Mancuso: The Defined Process of Joe Conlin

Joe Conlin had the credentials and Fordham University Athletic Director David Roach welcomed his new head football coach to Rose Hill Thursday afternoon in the Bronx. This search for a new head coach did not take long when Andrew Breiner went for another opportunity after the Rams dismal 4-7 season.

And this hire of Conlin, an associate coach of offense at Yale University the past four years, indeed breathes the Fordham University theme of academics first for their student athletes. There is also that rich tradition up at Rose Hill with Vince Lombardi and those “Seven Blocks of Granite” that will always be there and Conlin is aware of that history.

For now it’s about this defined process that Conlin emphasized at his introductory press conference. This is also about Fordham retaining a head coach for an extended period. Breiner served two years and left for Mississippi State to join Joe Moorhead  his predecessor at Fordham.

Of course it was Moorhead  the Fordham football alumnus who led the Rams to a Patriot League title and built a foundation for a program that was on the brink of disaster. Part of that Fordham success was the recruitment and play of the All-American, Chase Edmonds who broke every Fordham and Patriot League rushing record.

So for now it’s Joe Conlin time up at Rose Hill. He has a task to get another Patriot League title back to the Bronx. He emphasized that winning was a goal and that was to be the best program in the Patriot League.

And that process was defined about the all and important academic goal that always describes what is expected from the Fordham student-Athlete. Perhaps some of the other candidates for this job  did not breathe and live that approach and Conlin did.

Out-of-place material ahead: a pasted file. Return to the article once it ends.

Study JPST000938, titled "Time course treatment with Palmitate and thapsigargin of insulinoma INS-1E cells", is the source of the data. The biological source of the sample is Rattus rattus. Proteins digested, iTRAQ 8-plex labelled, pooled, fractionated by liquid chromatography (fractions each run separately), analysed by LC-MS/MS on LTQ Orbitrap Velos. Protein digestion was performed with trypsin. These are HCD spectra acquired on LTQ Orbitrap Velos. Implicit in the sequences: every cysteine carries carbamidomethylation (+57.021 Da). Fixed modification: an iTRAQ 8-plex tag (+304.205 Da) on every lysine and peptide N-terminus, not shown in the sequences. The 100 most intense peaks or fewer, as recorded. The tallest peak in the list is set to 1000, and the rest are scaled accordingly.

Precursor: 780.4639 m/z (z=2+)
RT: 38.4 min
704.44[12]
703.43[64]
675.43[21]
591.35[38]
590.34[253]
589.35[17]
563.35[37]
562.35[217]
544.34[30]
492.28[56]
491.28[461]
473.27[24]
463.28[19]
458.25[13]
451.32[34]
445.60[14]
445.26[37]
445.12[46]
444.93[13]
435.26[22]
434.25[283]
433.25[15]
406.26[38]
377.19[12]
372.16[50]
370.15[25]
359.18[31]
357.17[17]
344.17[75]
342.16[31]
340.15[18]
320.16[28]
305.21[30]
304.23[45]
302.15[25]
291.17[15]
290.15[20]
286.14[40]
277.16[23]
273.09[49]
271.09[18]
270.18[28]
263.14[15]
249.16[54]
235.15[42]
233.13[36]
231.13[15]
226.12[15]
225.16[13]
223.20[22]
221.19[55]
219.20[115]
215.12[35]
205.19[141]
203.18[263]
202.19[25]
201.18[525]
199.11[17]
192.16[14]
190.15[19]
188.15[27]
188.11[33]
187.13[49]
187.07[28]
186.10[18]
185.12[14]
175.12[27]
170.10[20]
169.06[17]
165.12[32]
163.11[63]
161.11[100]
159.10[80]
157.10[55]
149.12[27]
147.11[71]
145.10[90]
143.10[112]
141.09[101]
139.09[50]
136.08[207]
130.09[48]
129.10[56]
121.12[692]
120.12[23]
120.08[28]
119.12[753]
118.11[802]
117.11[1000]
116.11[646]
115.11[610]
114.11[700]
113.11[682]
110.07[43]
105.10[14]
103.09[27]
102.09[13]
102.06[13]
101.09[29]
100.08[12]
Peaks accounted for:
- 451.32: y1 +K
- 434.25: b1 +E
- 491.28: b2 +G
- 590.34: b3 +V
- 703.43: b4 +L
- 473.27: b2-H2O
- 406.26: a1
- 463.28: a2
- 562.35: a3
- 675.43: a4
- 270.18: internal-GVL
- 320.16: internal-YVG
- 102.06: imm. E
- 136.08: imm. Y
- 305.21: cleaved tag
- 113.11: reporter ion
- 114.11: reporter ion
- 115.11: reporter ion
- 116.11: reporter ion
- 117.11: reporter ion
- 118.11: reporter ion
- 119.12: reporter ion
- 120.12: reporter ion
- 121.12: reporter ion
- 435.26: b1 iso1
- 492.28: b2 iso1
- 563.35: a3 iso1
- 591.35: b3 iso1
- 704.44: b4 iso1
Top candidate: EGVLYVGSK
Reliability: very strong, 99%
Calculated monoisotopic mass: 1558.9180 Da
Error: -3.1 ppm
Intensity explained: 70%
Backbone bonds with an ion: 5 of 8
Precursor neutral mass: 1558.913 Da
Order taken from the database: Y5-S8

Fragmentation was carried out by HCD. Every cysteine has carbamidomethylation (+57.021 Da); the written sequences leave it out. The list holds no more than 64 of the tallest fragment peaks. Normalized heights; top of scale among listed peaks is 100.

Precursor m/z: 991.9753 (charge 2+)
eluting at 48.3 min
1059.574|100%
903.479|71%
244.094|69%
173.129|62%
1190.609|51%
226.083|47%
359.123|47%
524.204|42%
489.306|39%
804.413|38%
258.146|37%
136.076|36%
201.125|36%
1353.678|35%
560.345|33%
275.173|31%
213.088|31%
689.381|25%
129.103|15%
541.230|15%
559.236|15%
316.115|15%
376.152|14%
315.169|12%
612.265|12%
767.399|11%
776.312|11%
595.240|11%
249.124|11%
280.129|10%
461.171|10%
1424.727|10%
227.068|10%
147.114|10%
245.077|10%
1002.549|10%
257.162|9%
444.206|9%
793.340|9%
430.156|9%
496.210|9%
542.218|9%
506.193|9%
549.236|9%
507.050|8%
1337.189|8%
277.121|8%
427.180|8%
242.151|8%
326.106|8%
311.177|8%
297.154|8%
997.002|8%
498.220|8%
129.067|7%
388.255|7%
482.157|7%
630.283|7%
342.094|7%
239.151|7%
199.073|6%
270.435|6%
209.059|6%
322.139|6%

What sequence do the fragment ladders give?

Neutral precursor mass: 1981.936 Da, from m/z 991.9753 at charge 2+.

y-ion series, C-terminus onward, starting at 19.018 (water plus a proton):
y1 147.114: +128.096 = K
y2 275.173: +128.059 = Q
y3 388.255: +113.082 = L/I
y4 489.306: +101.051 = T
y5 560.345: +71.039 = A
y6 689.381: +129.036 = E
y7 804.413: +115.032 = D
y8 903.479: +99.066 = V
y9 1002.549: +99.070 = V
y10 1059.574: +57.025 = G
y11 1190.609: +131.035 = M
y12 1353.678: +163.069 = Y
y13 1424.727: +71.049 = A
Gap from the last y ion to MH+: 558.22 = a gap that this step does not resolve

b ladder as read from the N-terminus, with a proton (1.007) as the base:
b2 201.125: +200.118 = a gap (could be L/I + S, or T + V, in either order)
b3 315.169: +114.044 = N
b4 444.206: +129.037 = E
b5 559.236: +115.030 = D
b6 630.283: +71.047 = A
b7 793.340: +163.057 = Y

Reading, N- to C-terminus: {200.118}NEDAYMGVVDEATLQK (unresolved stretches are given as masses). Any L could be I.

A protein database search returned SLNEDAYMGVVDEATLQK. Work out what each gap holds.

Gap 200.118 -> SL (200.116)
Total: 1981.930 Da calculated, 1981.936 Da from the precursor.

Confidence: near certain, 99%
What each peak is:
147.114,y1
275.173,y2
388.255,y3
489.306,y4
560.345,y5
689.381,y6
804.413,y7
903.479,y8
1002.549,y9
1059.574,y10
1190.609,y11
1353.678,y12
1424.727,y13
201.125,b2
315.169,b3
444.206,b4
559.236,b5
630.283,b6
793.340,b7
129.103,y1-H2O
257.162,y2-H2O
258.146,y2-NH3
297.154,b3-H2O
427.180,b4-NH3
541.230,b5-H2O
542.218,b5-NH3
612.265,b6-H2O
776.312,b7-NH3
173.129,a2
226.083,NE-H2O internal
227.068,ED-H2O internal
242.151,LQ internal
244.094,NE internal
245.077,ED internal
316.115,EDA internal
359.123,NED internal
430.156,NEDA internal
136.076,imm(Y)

After all, those Major Division 1 college football programs seem to thrive on the competition and because Colin does have that Yale look, he was the perfect choice. But it is about winning and in the end that is what boosters and alumni of any college athletic program want.

“We don’t control an outcome,” said Conlin. “We control our process how we achieve.” This past season the Yale offense under Conlin was 12th in the FCS. The family man with two daughters will not have Edmonds leading the Fordham offense but looks for a faster game and as he said, “Not a tempo.”

And you can tell from this first meeting up at Rose Hill, described as a “Meet and Greet” that Conlin will get the respect and love of his players. And of course the search for a new coach, one that had nearly 100 interested in the position, abruptly ended when Conlin had that background of love for his players at Yale and that philosophy is a part of that defined process at Fordham.

“Less outcome oriented,” said the new head coach.  That may not have gone over well with the boosters, but it is a part of that defined process and with that academic tradition at Fordham winning is important but secondary.

The important thing is for Fordham football athletes to have that success when they leave Rose Hill. Conlin will assure that, and at the same time he did not take his first career coaching job to lose games. And it is now being shown that the head spot on the gridiron at Rose Hill is leading to more opportunity though for now Conlin is the choice and is expected to be around until further notice.

Most of all the job requires consistency up at Rose Hill. The hiring of Joe Conlin and with this defined process could be the consistency the Fordham football Rams need. Academics is first but the new coach still wants to win football games.

“Work tirelessly,” said Conlin. He meant the Fordham tradition and of course there will be a defined process up at Rose Hill that begins with a new season in early September.

Comment Rich Mancuso: [email protected]  Twitter@Ring786 Mancuso


About the Author

Rich Mancuso

Rich Mancuso is a regular contributor at NY Sports Day, covering countless New York Mets, Yankees, and MLB teams along with some of the greatest boxing matches over the years. He is an award winning sports journalist and previously worked for The Associated Press, New York Daily News, Gannett, and, in a career that spans almost 40 years.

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